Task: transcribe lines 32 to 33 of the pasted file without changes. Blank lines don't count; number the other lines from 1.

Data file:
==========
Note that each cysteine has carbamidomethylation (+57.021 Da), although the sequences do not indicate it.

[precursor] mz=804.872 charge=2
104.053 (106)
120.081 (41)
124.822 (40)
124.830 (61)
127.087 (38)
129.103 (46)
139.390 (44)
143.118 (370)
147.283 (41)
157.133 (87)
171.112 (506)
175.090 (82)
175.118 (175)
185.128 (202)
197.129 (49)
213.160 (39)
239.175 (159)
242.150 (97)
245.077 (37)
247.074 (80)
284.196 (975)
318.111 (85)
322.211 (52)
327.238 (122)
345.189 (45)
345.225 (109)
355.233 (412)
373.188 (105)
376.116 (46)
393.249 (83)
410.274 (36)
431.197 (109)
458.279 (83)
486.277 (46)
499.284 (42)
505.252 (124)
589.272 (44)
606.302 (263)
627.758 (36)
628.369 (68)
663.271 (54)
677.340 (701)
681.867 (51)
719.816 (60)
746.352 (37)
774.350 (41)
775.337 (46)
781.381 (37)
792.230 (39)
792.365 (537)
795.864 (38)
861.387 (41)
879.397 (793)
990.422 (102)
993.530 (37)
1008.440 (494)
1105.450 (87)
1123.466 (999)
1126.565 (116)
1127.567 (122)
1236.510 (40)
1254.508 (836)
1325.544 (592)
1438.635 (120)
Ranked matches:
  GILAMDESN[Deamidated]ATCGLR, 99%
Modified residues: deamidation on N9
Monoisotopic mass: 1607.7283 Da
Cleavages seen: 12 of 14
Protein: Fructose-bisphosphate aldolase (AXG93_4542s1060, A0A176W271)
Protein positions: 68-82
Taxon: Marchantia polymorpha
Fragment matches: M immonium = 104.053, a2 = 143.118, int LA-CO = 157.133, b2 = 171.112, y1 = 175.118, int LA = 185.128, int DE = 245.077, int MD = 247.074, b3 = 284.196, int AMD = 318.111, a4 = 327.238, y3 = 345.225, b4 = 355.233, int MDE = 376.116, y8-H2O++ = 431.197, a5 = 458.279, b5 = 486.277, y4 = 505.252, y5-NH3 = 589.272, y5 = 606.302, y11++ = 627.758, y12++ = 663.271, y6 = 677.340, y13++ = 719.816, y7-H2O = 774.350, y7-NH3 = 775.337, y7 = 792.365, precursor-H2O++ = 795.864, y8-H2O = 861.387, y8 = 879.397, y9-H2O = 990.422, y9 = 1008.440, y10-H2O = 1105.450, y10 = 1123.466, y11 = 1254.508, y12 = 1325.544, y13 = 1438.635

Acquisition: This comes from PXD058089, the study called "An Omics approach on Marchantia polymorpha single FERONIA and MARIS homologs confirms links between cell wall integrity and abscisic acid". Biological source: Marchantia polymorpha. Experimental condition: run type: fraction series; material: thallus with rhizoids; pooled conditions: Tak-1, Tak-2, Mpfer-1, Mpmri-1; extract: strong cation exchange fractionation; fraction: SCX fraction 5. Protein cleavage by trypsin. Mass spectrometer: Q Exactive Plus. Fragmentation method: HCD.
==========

393.249 (83)
410.274 (36)